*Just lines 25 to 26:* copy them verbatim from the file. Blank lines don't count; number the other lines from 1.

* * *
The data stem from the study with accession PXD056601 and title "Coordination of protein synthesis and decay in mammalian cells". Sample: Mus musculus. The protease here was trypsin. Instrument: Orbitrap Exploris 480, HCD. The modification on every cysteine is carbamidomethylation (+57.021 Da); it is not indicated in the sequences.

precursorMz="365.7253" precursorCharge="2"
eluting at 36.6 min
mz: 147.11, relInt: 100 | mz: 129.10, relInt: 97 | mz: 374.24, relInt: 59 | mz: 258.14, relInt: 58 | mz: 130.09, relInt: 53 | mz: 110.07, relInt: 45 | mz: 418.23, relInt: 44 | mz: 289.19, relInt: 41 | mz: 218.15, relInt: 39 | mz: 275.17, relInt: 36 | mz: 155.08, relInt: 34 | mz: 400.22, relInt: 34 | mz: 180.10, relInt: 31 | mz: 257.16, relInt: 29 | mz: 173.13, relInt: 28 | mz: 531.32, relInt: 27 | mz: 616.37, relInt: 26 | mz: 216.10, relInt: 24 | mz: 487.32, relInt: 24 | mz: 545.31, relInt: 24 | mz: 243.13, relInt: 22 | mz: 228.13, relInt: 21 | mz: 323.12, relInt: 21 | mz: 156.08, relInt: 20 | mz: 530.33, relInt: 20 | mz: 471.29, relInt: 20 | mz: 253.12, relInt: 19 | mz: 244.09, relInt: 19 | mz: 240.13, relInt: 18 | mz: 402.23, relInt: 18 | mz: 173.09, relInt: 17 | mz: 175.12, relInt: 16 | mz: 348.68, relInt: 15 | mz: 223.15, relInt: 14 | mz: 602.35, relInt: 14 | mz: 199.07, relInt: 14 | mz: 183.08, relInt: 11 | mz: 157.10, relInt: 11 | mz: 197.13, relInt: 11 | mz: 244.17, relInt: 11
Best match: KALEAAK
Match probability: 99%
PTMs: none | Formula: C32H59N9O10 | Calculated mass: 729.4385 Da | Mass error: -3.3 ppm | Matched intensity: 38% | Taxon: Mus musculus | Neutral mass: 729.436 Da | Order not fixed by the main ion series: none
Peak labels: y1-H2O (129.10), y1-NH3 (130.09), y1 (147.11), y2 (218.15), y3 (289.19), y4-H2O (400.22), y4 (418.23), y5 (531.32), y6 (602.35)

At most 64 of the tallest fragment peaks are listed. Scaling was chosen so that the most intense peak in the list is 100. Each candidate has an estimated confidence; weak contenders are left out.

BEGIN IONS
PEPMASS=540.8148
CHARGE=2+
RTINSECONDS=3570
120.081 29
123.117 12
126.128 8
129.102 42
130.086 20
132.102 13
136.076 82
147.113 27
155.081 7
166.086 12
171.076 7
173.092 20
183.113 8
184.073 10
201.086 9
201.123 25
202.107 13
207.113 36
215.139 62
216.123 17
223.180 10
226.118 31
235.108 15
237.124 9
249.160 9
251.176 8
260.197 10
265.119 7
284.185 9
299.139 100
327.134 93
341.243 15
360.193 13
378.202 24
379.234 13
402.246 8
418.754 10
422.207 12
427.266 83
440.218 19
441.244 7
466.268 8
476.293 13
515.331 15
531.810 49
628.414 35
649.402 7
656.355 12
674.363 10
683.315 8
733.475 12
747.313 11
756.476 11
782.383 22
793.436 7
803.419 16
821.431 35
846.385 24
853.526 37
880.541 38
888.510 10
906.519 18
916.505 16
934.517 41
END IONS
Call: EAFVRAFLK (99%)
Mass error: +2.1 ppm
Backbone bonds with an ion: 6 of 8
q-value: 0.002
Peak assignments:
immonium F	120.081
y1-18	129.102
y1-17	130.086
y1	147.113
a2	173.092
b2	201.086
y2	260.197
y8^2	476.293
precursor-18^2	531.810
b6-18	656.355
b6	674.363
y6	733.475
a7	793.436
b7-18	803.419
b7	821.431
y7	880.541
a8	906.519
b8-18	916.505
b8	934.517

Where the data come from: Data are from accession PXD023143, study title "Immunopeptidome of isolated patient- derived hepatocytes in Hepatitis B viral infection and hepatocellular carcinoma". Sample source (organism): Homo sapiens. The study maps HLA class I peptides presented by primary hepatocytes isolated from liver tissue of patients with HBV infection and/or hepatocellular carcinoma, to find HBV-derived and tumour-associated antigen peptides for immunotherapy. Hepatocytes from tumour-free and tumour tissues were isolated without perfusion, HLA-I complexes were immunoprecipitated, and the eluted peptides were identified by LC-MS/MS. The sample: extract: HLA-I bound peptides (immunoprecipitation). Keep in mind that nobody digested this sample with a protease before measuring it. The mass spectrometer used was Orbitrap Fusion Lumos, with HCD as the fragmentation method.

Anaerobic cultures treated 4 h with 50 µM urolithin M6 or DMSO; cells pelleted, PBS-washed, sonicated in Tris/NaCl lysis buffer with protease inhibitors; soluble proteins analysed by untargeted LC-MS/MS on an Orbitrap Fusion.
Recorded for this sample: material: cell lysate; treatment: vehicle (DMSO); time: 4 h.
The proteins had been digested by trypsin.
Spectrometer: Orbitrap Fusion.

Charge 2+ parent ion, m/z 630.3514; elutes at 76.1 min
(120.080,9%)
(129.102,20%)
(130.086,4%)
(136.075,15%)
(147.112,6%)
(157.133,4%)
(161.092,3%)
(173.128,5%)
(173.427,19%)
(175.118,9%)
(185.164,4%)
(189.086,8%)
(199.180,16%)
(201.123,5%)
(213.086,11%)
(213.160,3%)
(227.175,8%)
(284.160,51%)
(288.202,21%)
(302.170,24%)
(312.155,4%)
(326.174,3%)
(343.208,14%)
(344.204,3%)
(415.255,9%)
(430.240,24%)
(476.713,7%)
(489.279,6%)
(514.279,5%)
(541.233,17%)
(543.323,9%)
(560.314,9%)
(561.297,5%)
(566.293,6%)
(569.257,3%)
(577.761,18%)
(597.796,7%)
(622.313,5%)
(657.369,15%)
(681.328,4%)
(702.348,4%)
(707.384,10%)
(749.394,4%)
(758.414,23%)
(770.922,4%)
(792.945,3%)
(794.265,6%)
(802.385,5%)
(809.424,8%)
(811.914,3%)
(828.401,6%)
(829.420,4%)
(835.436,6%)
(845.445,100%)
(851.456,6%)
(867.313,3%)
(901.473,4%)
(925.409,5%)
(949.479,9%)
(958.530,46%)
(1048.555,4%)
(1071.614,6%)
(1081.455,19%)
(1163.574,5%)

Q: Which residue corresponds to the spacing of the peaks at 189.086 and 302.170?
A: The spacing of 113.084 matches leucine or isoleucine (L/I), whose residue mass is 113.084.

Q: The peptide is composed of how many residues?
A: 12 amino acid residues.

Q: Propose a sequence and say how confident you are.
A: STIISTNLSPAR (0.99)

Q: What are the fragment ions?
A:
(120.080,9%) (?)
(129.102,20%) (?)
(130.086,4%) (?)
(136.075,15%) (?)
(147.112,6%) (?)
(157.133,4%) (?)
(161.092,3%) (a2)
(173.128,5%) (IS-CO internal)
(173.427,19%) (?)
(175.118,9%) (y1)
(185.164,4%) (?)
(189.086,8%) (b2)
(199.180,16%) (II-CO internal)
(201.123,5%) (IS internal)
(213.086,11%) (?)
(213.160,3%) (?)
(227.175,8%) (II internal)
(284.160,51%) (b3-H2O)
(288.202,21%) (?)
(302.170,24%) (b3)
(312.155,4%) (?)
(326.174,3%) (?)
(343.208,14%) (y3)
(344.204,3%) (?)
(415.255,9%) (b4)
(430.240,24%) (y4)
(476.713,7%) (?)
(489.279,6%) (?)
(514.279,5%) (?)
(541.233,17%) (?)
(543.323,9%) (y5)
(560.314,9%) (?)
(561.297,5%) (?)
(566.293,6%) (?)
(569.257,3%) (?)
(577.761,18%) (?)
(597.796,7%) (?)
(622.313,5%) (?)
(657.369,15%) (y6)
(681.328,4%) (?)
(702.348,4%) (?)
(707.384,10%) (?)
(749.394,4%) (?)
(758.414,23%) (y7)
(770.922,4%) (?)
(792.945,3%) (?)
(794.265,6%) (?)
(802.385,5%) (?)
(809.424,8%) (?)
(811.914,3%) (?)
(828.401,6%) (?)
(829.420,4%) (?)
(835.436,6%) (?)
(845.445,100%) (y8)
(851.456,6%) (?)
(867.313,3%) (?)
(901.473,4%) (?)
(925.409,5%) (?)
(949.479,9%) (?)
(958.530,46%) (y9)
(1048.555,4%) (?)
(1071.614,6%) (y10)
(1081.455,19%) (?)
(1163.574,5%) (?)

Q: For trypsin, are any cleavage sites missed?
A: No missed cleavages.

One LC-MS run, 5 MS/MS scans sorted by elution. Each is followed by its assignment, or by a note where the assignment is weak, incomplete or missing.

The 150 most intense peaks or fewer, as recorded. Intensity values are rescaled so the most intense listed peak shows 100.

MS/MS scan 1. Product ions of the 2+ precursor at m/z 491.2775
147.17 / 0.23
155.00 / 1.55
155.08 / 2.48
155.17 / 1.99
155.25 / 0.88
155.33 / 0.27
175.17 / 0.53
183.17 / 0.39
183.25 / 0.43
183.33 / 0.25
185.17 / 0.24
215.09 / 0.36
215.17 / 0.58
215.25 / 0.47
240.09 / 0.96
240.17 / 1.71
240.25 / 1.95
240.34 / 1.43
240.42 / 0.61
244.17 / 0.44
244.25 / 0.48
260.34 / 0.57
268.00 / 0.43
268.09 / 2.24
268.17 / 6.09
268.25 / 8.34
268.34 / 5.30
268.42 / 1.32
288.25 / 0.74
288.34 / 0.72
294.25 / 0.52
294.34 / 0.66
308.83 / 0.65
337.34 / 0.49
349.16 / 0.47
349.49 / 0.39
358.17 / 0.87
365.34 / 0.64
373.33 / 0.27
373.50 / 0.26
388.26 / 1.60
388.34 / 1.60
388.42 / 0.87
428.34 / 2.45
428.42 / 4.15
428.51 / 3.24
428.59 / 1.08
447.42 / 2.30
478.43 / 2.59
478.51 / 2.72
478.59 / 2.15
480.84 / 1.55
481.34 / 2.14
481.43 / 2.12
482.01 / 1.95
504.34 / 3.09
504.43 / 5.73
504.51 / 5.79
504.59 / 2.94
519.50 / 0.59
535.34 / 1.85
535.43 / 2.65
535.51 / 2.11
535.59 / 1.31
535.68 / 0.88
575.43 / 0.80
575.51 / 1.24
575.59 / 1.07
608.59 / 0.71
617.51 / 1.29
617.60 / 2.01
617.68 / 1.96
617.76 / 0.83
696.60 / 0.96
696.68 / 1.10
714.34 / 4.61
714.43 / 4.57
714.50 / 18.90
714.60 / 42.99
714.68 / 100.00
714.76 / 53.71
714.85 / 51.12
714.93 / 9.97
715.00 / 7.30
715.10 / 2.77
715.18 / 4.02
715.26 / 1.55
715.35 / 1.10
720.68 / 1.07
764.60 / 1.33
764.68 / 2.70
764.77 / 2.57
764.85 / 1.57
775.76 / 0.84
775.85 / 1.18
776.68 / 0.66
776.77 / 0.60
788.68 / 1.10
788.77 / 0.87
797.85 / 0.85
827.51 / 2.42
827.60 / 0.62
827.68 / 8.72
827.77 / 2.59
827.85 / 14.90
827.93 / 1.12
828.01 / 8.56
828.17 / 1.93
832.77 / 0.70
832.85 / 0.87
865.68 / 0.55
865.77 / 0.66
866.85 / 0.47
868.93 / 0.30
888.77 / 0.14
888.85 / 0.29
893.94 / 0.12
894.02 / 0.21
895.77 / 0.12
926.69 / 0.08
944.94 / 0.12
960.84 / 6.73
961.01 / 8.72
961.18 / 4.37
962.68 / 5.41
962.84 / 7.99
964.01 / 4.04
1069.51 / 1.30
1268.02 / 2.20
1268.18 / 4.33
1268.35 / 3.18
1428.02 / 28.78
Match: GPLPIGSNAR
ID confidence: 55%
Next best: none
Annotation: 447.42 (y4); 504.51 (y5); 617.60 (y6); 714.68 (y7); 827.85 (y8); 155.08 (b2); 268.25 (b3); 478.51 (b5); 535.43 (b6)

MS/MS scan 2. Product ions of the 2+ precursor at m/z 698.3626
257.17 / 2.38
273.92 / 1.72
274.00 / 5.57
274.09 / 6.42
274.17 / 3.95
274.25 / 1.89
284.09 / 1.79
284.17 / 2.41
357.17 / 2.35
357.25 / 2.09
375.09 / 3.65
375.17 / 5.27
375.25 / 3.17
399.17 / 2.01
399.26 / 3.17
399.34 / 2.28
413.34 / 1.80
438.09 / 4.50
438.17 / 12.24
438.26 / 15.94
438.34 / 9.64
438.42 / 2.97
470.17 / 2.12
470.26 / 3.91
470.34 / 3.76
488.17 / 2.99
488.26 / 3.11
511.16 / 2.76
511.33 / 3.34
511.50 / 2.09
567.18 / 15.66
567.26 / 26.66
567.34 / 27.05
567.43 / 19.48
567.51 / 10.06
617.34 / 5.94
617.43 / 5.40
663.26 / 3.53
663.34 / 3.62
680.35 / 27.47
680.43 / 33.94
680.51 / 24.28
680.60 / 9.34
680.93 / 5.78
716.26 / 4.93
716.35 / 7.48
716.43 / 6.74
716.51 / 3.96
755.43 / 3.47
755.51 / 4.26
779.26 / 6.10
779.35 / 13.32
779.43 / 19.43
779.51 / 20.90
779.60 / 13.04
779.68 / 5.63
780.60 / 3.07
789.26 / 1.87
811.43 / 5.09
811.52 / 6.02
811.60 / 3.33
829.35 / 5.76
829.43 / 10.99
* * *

173.092 20
183.113 8